Healthy Club Project HCP
How can your club get involved in the GAA’s Healthy Club Project? GAA Community & Health Manager Colin Regan discusses the GAA’s Community & Health Departments flagship project, the Healthy Club Project, and outlines the future plans for this innovative and exciting work – talk taken from the 2015 GAA Health & Wellbeing Conference.
GAA #littlethings Campaign
The GAA and the HSE are working in partnership to bring the messages of protection, resilience and support for mental wellness to local communities.
The #littlethings campaign highlights that we all experience difficult times in our lives, and that when we do, there are some evidence-based little things that can make a big difference to how we feel. For more information go to http://www.yourmentalhealth.ie.
Campaign ambassador, Galway’s Gary Sice, talks about the little things he does to improve his game. What little things do you do?
Remember to reach out to Den Haag Healthy Club Officers if you need support as an expatriate in The Netherlands, we are here to help.
Another Campaign Ambassador, Cork’s Ashling Thompson, talks about the little things she does to improve her game.
Do contact Den Haag Healthy Clubs Project Team if you are facing difficulties as an expatriate.
The Healthy Club project aims to help GAA clubs explore how they support the holistic health of their members and the communities they serve. GAA clubs already contribute to the health and wellbeing of their members by providing opportunities to develop their physical, social, emotional, and psychological health.
The project aims to help GAA clubs identify what they are already doing well, identify areas where they can or would like to improve, and empower them to ensure that everyone who engages with their club benefits from the experience in a health-enhancing way, be they players, officers, coaches, parents, supporters, or members of their local community.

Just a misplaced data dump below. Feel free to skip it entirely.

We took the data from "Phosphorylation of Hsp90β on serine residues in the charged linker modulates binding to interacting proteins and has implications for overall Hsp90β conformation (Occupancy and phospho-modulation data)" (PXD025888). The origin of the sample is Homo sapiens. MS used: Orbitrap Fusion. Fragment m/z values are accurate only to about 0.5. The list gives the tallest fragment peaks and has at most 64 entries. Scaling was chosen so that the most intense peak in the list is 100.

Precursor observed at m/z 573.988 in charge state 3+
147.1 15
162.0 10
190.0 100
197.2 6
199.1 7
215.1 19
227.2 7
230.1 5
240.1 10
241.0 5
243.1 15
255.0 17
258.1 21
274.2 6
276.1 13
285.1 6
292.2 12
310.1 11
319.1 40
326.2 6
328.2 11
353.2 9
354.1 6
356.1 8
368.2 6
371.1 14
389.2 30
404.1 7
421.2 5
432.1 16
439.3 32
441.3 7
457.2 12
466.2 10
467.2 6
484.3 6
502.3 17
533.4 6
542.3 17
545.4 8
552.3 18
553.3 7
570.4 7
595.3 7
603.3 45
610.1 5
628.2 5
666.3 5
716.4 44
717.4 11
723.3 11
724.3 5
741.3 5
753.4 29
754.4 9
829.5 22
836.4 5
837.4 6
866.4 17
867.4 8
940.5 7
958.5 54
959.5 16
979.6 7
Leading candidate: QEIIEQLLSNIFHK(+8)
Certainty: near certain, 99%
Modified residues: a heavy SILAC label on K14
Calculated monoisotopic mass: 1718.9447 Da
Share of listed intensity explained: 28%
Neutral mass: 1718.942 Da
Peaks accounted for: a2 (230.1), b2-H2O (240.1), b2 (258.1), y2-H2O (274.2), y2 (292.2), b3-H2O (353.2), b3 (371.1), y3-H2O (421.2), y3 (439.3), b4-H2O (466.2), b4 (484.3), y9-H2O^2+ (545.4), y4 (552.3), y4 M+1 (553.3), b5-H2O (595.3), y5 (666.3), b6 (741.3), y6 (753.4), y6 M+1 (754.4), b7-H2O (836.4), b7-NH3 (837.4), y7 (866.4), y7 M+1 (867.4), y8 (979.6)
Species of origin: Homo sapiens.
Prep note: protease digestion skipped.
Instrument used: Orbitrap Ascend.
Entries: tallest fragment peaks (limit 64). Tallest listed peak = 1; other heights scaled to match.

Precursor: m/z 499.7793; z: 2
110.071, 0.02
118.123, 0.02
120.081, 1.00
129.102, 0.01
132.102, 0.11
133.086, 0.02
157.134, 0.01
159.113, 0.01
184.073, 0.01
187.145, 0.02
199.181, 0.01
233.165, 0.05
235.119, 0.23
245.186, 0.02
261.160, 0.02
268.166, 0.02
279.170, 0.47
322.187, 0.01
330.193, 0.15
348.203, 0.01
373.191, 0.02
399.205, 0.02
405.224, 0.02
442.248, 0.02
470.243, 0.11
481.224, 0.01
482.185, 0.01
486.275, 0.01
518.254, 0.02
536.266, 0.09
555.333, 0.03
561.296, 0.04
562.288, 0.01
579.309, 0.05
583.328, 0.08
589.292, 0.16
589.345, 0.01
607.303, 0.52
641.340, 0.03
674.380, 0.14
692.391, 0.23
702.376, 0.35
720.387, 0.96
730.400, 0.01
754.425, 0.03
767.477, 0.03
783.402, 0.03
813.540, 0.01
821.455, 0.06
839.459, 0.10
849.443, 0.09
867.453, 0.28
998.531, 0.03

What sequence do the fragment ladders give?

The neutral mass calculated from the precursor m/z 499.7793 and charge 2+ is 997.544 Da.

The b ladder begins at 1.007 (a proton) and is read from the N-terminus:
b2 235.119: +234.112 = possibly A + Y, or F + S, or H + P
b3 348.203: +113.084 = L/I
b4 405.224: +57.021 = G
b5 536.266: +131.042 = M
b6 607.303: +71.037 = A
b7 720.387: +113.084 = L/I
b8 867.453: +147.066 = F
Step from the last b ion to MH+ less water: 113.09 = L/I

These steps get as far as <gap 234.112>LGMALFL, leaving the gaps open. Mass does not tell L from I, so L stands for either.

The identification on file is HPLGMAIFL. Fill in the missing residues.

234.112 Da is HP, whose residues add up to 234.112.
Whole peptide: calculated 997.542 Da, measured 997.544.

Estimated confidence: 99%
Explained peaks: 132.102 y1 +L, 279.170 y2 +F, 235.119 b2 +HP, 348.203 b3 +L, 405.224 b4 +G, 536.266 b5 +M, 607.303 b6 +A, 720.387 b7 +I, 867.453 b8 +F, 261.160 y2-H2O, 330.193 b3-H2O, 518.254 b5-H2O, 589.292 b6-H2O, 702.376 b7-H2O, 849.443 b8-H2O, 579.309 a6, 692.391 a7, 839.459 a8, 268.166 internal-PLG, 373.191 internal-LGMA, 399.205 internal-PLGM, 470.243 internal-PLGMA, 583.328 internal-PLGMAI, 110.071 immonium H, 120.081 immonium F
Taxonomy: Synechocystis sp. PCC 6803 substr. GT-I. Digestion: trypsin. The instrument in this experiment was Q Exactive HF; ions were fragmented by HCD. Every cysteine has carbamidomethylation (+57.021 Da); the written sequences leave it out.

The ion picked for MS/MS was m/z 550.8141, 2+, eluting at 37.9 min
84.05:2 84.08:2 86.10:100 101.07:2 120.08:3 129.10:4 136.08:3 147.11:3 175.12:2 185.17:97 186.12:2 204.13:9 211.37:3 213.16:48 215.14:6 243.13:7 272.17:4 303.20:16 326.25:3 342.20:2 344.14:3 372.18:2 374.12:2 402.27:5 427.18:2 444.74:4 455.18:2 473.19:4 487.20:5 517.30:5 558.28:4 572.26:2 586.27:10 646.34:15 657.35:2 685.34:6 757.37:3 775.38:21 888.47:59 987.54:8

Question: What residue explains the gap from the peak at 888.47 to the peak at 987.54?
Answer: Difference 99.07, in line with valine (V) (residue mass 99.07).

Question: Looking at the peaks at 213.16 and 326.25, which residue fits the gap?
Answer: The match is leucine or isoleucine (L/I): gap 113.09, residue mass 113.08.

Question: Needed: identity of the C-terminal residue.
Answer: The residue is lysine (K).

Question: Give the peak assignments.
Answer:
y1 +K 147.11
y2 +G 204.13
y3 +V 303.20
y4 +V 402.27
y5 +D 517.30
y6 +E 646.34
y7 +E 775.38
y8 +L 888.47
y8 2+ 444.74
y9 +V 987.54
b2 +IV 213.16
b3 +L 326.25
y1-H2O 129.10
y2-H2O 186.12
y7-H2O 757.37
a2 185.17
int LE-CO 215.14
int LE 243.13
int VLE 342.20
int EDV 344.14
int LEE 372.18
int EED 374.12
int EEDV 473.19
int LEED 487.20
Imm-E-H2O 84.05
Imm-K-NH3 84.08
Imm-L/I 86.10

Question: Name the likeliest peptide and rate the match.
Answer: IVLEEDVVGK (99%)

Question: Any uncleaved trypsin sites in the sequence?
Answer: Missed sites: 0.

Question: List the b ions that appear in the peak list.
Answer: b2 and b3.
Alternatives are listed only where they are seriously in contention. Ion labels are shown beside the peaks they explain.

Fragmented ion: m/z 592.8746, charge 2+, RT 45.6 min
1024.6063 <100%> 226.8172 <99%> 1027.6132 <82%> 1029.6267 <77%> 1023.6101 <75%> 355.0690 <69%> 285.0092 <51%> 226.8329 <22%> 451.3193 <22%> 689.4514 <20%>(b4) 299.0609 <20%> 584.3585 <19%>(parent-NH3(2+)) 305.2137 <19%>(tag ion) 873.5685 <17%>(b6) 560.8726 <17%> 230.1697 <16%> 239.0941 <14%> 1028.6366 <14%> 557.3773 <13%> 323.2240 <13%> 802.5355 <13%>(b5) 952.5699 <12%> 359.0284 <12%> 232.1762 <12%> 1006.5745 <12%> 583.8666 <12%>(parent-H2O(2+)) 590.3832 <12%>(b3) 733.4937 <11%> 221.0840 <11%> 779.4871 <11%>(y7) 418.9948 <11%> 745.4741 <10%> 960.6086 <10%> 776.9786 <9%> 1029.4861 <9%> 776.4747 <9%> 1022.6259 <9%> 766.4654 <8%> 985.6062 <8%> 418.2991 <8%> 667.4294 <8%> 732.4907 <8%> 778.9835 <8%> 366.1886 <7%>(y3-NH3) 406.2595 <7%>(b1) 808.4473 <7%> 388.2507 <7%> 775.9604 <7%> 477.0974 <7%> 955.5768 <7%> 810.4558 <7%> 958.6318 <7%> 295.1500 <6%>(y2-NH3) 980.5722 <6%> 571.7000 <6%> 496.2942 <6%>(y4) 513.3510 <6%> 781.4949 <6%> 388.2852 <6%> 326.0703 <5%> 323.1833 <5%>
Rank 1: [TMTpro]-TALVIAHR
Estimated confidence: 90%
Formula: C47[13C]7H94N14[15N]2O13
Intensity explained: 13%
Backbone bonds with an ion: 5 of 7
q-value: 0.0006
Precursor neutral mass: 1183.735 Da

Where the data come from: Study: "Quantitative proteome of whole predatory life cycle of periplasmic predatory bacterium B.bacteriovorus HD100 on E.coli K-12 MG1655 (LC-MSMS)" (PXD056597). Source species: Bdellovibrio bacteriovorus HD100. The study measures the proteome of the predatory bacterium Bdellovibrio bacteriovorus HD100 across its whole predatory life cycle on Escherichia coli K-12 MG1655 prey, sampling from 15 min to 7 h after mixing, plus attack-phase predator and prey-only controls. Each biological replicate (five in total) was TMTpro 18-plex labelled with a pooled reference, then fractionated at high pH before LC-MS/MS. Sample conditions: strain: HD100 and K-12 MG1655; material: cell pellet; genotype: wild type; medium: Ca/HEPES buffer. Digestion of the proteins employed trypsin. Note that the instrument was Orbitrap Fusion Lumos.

The healthy club model, which is based on best national and international practice, also aims to embed a healthy philosophy in a club while integrating health into the day-to-day club activities in a sustainable way. It also aims to place the local GAA club at the heart of the community, making it a beacon for health in the locale.
A healthy club is a happy club
Friday 12 October 2018
By Colin Regan, GAA Community & Health manager
Living in student squalor in 1994 in the upstairs of a Georgian building on Richmond Street, Dublin 2, we band of seven brothers decided something was required to fire up our maternal side.
We certainly weren’t mothering ourselves. At times our two-bedroom hovel resembled the decrepit flat called home by Withnail and I in Bruce Robinson’s eponymous cult movie classic. While we never resorted to smothering ourselves with deep heat to fend off the cold, we did at times run the risk of creating new life in the kitchen sink as aging food particles and strange organisms intermingled. The thoughts.
Goldfish were decided upon to give our lives meaning and purpose. The pet shop next door, long since gone, was reminiscent of the establishment in which mogwai was bought; he of Gremlins notoriety. Two fine specimens were selected after very little deliberation. The words of the old shop owner as we departed his store have stayed with me ever since. ‘A hungry fish is a happy fish, and a happy fish is a healthy fish,’ he sagely offered.
Neptune died within days. Not from over-feeding I can assure you. But Lucile lived happily (hungrily anyway) for many years.
The phrase returned to me last Thursday night as I laughed loudly as James Patrice stole the show at the St. Sylvester’s GAA Healthy Club launch. I’m often asked to describe in a sentence what the Healthy Club project is all about. I usually try to draw on my previous life as a journalist to come up with a fancy definition that ticks all the boxes about sport, and health, and life, and community, and wellbeing. Then it came to me. A healthy club is a happy club and a happy club is a healthy club. The hungry bit is superfluous. Nobody likes a hangry club.